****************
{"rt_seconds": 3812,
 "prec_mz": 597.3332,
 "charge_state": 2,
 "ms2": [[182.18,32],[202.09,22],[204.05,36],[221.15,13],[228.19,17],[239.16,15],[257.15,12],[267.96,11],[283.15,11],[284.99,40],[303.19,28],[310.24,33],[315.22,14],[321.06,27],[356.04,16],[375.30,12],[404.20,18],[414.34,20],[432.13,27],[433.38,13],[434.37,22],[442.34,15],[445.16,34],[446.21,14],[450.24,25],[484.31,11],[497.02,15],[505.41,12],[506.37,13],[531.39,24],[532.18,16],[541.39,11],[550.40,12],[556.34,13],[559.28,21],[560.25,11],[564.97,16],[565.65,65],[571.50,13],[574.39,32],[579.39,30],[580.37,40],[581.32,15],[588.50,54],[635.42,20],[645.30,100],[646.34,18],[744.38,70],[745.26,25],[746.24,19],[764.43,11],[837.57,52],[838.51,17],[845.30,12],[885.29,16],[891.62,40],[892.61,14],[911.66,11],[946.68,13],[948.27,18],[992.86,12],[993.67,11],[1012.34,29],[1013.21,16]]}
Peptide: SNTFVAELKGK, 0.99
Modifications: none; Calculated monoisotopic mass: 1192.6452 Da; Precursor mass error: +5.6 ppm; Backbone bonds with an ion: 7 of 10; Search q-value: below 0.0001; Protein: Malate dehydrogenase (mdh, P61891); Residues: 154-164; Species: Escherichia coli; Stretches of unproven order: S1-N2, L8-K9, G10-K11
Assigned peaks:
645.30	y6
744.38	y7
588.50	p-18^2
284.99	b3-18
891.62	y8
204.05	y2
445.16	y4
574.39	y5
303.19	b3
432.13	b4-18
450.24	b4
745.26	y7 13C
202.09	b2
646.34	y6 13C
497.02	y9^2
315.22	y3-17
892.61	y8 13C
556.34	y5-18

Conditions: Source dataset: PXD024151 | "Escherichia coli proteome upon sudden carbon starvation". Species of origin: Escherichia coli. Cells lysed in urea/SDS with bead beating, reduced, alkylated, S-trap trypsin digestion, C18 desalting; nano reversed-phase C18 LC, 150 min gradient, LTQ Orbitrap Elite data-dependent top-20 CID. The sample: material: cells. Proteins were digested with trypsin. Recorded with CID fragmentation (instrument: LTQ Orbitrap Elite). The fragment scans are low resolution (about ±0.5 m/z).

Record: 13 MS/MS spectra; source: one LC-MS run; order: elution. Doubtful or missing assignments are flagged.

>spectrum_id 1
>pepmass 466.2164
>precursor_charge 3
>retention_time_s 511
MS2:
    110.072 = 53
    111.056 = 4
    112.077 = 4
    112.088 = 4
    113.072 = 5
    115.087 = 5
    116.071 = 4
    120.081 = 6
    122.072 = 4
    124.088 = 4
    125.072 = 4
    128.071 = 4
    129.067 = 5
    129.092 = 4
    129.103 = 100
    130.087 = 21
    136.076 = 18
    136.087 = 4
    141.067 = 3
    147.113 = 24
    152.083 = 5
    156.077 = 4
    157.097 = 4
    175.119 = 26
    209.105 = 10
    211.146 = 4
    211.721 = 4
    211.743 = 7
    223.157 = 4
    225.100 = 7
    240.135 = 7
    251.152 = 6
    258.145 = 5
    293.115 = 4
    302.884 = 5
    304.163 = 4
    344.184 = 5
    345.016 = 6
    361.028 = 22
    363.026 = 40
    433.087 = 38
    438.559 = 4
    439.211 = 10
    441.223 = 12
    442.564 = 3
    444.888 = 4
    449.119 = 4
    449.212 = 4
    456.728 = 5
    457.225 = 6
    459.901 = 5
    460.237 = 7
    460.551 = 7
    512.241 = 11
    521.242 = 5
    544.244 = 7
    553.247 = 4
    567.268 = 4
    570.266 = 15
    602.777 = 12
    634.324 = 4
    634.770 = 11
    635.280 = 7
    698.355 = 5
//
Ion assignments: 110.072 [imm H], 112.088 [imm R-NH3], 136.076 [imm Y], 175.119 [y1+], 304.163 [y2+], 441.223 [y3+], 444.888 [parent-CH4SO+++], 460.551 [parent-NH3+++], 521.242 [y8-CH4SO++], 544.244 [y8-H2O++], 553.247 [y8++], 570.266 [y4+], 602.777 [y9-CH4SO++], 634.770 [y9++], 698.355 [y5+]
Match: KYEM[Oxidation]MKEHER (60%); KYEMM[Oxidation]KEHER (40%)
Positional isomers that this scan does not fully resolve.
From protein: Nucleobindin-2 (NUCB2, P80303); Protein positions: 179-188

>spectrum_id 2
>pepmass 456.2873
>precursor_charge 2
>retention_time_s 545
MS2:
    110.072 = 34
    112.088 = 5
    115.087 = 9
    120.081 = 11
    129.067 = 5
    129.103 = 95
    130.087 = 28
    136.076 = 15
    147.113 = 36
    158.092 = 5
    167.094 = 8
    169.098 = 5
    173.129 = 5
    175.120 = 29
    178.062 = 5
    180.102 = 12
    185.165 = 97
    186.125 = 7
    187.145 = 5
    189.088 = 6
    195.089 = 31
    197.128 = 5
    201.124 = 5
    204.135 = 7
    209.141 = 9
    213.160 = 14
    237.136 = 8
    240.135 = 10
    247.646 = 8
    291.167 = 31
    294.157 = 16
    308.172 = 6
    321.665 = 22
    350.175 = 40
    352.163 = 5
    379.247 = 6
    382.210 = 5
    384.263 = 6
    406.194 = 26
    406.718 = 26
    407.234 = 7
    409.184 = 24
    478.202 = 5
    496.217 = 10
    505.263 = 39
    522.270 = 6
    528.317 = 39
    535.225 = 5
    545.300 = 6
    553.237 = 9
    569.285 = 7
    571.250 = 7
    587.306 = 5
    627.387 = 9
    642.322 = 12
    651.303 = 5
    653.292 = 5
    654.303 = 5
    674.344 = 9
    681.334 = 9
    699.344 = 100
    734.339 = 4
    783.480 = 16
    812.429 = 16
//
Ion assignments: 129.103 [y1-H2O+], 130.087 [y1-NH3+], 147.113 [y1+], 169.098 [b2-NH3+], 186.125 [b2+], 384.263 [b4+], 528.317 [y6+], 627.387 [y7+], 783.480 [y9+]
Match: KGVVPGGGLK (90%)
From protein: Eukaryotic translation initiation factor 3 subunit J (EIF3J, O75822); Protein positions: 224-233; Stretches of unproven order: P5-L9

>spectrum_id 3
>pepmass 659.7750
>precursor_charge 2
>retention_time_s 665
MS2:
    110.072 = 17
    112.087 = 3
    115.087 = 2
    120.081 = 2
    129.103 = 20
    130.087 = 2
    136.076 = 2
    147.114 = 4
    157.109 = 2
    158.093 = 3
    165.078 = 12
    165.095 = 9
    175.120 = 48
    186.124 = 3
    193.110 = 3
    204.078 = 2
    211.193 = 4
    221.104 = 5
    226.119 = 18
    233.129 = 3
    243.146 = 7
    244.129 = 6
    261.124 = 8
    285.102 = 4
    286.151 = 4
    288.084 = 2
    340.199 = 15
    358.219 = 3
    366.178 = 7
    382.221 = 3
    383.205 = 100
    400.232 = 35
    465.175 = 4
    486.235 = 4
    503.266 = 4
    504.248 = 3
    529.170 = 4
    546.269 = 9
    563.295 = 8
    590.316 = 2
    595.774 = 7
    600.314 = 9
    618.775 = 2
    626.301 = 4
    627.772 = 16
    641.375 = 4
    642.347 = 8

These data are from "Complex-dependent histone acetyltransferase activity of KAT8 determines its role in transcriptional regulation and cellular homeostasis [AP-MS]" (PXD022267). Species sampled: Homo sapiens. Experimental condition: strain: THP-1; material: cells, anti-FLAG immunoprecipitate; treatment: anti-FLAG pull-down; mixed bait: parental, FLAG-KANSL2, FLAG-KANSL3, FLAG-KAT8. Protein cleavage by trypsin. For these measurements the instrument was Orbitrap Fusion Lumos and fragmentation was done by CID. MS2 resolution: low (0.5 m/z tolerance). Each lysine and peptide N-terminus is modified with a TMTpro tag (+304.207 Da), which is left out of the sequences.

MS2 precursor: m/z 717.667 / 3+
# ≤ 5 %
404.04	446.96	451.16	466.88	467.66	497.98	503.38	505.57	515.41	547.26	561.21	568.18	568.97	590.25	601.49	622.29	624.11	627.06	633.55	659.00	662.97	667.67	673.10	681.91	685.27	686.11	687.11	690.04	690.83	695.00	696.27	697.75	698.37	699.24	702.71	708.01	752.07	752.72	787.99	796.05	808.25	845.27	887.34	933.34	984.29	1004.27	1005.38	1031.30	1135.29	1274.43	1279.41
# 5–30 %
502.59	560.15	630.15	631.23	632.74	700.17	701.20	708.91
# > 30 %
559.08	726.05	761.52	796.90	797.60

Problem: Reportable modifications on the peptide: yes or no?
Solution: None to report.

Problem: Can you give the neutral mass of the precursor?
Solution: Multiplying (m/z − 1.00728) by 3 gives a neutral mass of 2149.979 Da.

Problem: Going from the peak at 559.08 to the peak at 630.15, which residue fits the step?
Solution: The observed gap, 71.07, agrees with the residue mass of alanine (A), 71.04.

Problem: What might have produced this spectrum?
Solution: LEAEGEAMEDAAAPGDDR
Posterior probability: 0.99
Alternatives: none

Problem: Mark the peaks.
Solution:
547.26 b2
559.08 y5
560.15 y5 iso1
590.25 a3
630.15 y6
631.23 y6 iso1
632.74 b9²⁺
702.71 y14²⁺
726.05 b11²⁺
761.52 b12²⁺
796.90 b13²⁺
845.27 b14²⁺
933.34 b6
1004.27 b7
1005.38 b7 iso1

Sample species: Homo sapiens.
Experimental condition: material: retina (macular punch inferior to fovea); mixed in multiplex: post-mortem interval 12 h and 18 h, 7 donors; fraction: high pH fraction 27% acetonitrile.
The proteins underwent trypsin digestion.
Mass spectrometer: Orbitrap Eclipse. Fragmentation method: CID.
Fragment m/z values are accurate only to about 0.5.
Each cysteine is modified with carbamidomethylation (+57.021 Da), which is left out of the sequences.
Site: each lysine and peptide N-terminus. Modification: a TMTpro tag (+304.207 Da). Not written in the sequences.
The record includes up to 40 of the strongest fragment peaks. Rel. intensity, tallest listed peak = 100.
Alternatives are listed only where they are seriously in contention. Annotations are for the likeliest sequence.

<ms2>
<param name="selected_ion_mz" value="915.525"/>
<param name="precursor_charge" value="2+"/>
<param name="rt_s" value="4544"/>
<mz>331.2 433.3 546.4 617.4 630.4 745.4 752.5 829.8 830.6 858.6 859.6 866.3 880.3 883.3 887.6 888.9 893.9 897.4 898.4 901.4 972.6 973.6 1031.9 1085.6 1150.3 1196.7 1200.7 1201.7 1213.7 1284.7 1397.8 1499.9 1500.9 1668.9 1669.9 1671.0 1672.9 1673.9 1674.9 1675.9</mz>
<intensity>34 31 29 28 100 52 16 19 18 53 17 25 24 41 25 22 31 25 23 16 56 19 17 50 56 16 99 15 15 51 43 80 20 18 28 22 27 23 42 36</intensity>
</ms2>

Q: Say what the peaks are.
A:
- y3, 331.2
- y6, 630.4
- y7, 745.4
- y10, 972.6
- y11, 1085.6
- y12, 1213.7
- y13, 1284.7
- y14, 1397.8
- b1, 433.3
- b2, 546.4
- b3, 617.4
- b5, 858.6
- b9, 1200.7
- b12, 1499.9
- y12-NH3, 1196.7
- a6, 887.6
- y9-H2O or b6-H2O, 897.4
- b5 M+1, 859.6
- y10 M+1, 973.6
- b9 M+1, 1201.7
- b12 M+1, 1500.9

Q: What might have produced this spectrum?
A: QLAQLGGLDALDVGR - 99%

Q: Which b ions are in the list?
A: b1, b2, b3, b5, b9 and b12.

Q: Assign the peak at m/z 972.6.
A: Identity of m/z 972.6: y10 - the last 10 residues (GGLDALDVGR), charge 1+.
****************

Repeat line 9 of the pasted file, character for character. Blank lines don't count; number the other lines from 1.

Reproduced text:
744.38	y7